Russia’s Rusatom – Additive Technologies (RusAT, part of fuel company TVEL) has launched 3D printing of valves for ventilators. Meanwhile, another Rosatom company Sterion has stepped up efforts to sterile masks for Russian medical facilities.

RusAT said, 3 April, it has the production capacity to manufacture 300 ventilator valves per week.

It already has prototypes and is ready to begin 3D printing of Venturi valves used in mechanical ventilation devices (IVL).

Venturi valves are used in conjunction with aerosol masks for dosed oxygen therapy and provide reduced concentrations of the oxygen supplied. They are designed to be used for a few hours and require replacement. Many countries are currently facing shortages of such valves.

“Russian nuclear industry enterprises are mobilising their capabilities to combat the coronavirus pandemic," said Rosatom director general Alexei Likhachev. “We have sent information on the production capabilities of Venturi valves to the Ministry of Health, the Ministry of Emergencies, the Ministry of Defence and Rospotrebnadzor. If necessary, valve production can be started in the near future.”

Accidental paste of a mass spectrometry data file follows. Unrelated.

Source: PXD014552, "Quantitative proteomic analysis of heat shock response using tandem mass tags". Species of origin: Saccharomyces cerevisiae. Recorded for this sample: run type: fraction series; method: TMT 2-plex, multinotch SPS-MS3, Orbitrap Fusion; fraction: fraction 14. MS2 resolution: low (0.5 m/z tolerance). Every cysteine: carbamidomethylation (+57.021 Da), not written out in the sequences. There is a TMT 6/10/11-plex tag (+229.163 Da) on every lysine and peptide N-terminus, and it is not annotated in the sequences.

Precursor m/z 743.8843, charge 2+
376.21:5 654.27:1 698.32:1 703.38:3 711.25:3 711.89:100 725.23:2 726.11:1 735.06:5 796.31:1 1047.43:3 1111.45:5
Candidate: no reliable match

RusAT director general Mikhail Turundaev said that in addition to valves, breathing masks, respirators and other medical devices can also be produced using 3D printing.

Rosatom steps up to sterilises masks

Another Rosatom enterprise, Sterion, has signed a contract with Delrus to sterilise more than 58 million medical masks. Delrus supplies sterile masks to Russian medical facilities.

Sterion has already processed the first batch of products totalling 92,000 masks. The business has moved from a two-shift to a three-shift (round-the-clock) operating mode, which will allow processing up to 10 million masks a week.  

According to Alexander Shibanov, director general of Rusatom Helskea, Rosatom’s integrator in the field of radiation technologies in medicine in the coming days the LYa Karpov Scientific Research Institute of Physics & Chemistry (NIFKhl –part of Rusatom Helskea) plans to sterilise up to 3 million masks a week. “Other enterprises involved in sterilisation of medical devices have already been involved in the work,” he added.  

Sterion is the operator of a specialised sanitation centre. It was set up by  Rosatom together with a private investor in February 2016 as part of Rusatom Helskea. The company is located in Lytkarino (Moscow region) at the production site of Rosatom’s Research Institute of Instrumentation (NIIP).